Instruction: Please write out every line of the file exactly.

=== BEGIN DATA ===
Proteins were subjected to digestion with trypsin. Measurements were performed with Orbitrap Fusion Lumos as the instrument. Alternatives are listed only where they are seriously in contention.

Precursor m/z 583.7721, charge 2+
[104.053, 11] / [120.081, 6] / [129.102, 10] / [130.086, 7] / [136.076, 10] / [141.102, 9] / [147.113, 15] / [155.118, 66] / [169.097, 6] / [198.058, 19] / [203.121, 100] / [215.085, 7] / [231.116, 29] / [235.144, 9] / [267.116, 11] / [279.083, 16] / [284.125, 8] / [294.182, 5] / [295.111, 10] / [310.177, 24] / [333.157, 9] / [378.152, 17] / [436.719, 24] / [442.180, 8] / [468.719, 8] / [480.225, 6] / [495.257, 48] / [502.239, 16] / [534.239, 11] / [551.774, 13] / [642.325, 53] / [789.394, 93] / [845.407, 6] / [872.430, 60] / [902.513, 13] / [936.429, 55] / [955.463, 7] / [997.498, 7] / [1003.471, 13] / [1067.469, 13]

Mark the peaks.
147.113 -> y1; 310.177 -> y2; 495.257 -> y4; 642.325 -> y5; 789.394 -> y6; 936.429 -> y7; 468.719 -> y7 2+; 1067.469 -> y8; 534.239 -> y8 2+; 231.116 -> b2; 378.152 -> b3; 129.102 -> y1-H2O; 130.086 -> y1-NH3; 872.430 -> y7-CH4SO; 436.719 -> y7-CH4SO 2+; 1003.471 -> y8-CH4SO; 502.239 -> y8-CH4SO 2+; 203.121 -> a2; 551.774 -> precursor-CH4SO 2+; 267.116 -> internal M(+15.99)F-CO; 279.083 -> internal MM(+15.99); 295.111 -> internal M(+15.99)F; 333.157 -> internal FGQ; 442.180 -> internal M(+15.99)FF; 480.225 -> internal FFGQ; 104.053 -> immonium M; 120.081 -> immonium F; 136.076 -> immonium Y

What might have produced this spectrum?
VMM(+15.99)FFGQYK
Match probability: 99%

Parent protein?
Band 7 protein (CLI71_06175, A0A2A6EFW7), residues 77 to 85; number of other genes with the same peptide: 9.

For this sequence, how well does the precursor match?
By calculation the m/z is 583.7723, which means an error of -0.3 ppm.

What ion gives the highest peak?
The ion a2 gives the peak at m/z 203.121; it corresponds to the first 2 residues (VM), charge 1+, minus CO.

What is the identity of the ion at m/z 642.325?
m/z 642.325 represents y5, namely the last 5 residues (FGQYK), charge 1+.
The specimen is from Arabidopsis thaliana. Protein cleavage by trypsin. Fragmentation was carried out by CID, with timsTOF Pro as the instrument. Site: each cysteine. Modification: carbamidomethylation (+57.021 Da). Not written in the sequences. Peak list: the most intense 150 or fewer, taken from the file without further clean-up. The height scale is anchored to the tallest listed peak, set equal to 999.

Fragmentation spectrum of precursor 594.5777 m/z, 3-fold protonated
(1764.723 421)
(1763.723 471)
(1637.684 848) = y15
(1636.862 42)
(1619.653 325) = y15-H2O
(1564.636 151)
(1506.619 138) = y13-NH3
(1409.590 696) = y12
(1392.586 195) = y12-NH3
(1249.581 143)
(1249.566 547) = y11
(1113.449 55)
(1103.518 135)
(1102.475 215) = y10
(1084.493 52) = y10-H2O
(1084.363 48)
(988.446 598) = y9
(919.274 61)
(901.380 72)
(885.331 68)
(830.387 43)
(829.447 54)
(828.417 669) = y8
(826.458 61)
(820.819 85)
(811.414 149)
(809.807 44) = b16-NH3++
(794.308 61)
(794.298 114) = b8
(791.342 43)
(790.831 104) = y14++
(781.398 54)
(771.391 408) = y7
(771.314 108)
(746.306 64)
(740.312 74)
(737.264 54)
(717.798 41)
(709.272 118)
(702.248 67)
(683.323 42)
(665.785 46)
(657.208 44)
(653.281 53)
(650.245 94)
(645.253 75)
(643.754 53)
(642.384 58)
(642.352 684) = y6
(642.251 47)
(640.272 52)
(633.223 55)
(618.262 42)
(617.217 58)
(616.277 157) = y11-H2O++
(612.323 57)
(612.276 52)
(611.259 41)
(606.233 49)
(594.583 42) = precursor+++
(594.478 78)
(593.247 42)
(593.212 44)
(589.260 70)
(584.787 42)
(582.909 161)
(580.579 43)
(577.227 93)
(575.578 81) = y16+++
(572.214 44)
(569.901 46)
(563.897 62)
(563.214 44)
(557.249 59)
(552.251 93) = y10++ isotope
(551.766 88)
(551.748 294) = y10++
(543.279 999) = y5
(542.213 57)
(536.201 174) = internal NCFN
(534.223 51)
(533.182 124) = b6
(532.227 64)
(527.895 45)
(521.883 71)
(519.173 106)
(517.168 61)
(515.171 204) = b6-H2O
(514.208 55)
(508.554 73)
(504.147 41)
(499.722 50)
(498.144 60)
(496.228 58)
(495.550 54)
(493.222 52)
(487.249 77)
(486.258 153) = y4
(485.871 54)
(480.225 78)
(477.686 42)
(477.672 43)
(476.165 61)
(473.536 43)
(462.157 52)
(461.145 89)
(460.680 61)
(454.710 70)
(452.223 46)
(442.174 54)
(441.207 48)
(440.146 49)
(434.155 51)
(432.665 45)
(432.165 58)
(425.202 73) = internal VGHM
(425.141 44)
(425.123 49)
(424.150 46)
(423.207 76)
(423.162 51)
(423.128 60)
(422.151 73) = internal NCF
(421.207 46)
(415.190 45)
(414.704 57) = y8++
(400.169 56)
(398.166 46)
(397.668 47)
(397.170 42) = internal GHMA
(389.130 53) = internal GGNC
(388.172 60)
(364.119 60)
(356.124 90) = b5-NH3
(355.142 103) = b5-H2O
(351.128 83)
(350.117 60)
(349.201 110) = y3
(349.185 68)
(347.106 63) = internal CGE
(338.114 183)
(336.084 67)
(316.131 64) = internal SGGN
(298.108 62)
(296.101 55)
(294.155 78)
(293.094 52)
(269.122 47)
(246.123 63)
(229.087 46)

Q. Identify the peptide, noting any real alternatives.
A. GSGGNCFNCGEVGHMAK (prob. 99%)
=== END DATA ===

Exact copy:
Proteins were subjected to digestion with trypsin. Measurements were performed with Orbitrap Fusion Lumos as the instrument. Alternatives are listed only where they are seriously in contention.

Precursor m/z 583.7721, charge 2+
[104.053, 11] / [120.081, 6] / [129.102, 10] / [130.086, 7] / [136.076, 10] / [141.102, 9] / [147.113, 15] / [155.118, 66] / [169.097, 6] / [198.058, 19] / [203.121, 100] / [215.085, 7] / [231.116, 29] / [235.144, 9] / [267.116, 11] / [279.083, 16] / [284.125, 8] / [294.182, 5] / [295.111, 10] / [310.177, 24] / [333.157, 9] / [378.152, 17] / [436.719, 24] / [442.180, 8] / [468.719, 8] / [480.225, 6] / [495.257, 48] / [502.239, 16] / [534.239, 11] / [551.774, 13] / [642.325, 53] / [789.394, 93] / [845.407, 6] / [872.430, 60] / [902.513, 13] / [936.429, 55] / [955.463, 7] / [997.498, 7] / [1003.471, 13] / [1067.469, 13]

Mark the peaks.
147.113 -> y1; 310.177 -> y2; 495.257 -> y4; 642.325 -> y5; 789.394 -> y6; 936.429 -> y7; 468.719 -> y7 2+; 1067.469 -> y8; 534.239 -> y8 2+; 231.116 -> b2; 378.152 -> b3; 129.102 -> y1-H2O; 130.086 -> y1-NH3; 872.430 -> y7-CH4SO; 436.719 -> y7-CH4SO 2+; 1003.471 -> y8-CH4SO; 502.239 -> y8-CH4SO 2+; 203.121 -> a2; 551.774 -> precursor-CH4SO 2+; 267.116 -> internal M(+15.99)F-CO; 279.083 -> internal MM(+15.99); 295.111 -> internal M(+15.99)F; 333.157 -> internal FGQ; 442.180 -> internal M(+15.99)FF; 480.225 -> internal FFGQ; 104.053 -> immonium M; 120.081 -> immonium F; 136.076 -> immonium Y

What might have produced this spectrum?
VMM(+15.99)FFGQYK
Match probability: 99%

Parent protein?
Band 7 protein (CLI71_06175, A0A2A6EFW7), residues 77 to 85; number of other genes with the same peptide: 9.

For this sequence, how well does the precursor match?
By calculation the m/z is 583.7723, which means an error of -0.3 ppm.

What ion gives the highest peak?
The ion a2 gives the peak at m/z 203.121; it corresponds to the first 2 residues (VM), charge 1+, minus CO.

What is the identity of the ion at m/z 642.325?
m/z 642.325 represents y5, namely the last 5 residues (FGQYK), charge 1+.
The specimen is from Arabidopsis thaliana. Protein cleavage by trypsin. Fragmentation was carried out by CID, with timsTOF Pro as the instrument. Site: each cysteine. Modification: carbamidomethylation (+57.021 Da). Not written in the sequences. Peak list: the most intense 150 or fewer, taken from the file without further clean-up. The height scale is anchored to the tallest listed peak, set equal to 999.

Fragmentation spectrum of precursor 594.5777 m/z, 3-fold protonated
(1764.723 421)
(1763.723 471)
(1637.684 848) = y15
(1636.862 42)
(1619.653 325) = y15-H2O
(1564.636 151)
(1506.619 138) = y13-NH3
(1409.590 696) = y12
(1392.586 195) = y12-NH3
(1249.581 143)
(1249.566 547) = y11
(1113.449 55)
(1103.518 135)
(1102.475 215) = y10
(1084.493 52) = y10-H2O
(1084.363 48)
(988.446 598) = y9
(919.274 61)
(901.380 72)
(885.331 68)
(830.387 43)
(829.447 54)
(828.417 669) = y8
(826.458 61)
(820.819 85)
(811.414 149)
(809.807 44) = b16-NH3++
(794.308 61)
(794.298 114) = b8
(791.342 43)
(790.831 104) = y14++
(781.398 54)
(771.391 408) = y7
(771.314 108)
(746.306 64)
(740.312 74)
(737.264 54)
(717.798 41)
(709.272 118)
(702.248 67)
(683.323 42)
(665.785 46)
(657.208 44)
(653.281 53)
(650.245 94)
(645.253 75)
(643.754 53)
(642.384 58)
(642.352 684) = y6
(642.251 47)
(640.272 52)
(633.223 55)
(618.262 42)
(617.217 58)
(616.277 157) = y11-H2O++
(612.323 57)
(612.276 52)
(611.259 41)
(606.233 49)
(594.583 42) = precursor+++
(594.478 78)
(593.247 42)
(593.212 44)
(589.260 70)
(584.787 42)
(582.909 161)
(580.579 43)
(577.227 93)
(575.578 81) = y16+++
(572.214 44)
(569.901 46)
(563.897 62)
(563.214 44)
(557.249 59)
(552.251 93) = y10++ isotope
(551.766 88)
(551.748 294) = y10++
(543.279 999) = y5
(542.213 57)
(536.201 174) = internal NCFN
(534.223 51)
(533.182 124) = b6
(532.227 64)
(527.895 45)
(521.883 71)
(519.173 106)
(517.168 61)
(515.171 204) = b6-H2O
(514.208 55)
(508.554 73)
(504.147 41)
(499.722 50)
(498.144 60)
(496.228 58)
(495.550 54)
(493.222 52)
(487.249 77)
(486.258 153) = y4
(485.871 54)
(480.225 78)
(477.686 42)
(477.672 43)
(476.165 61)
(473.536 43)
(462.157 52)
(461.145 89)
(460.680 61)
(454.710 70)
(452.223 46)
(442.174 54)
(441.207 48)
(440.146 49)
(434.155 51)
(432.665 45)
(432.165 58)
(425.202 73) = internal VGHM
(425.141 44)
(425.123 49)
(424.150 46)
(423.207 76)
(423.162 51)
(423.128 60)
(422.151 73) = internal NCF
(421.207 46)
(415.190 45)
(414.704 57) = y8++
(400.169 56)
(398.166 46)
(397.668 47)
(397.170 42) = internal GHMA
(389.130 53) = internal GGNC
(388.172 60)
(364.119 60)
(356.124 90) = b5-NH3
(355.142 103) = b5-H2O
(351.128 83)
(350.117 60)
(349.201 110) = y3
(349.185 68)
(347.106 63) = internal CGE
(338.114 183)
(336.084 67)
(316.131 64) = internal SGGN
(298.108 62)
(296.101 55)
(294.155 78)
(293.094 52)
(269.122 47)
(246.123 63)
(229.087 46)

Q. Identify the peptide, noting any real alternatives.
A. GSGGNCFNCGEVGHMAK (prob. 99%)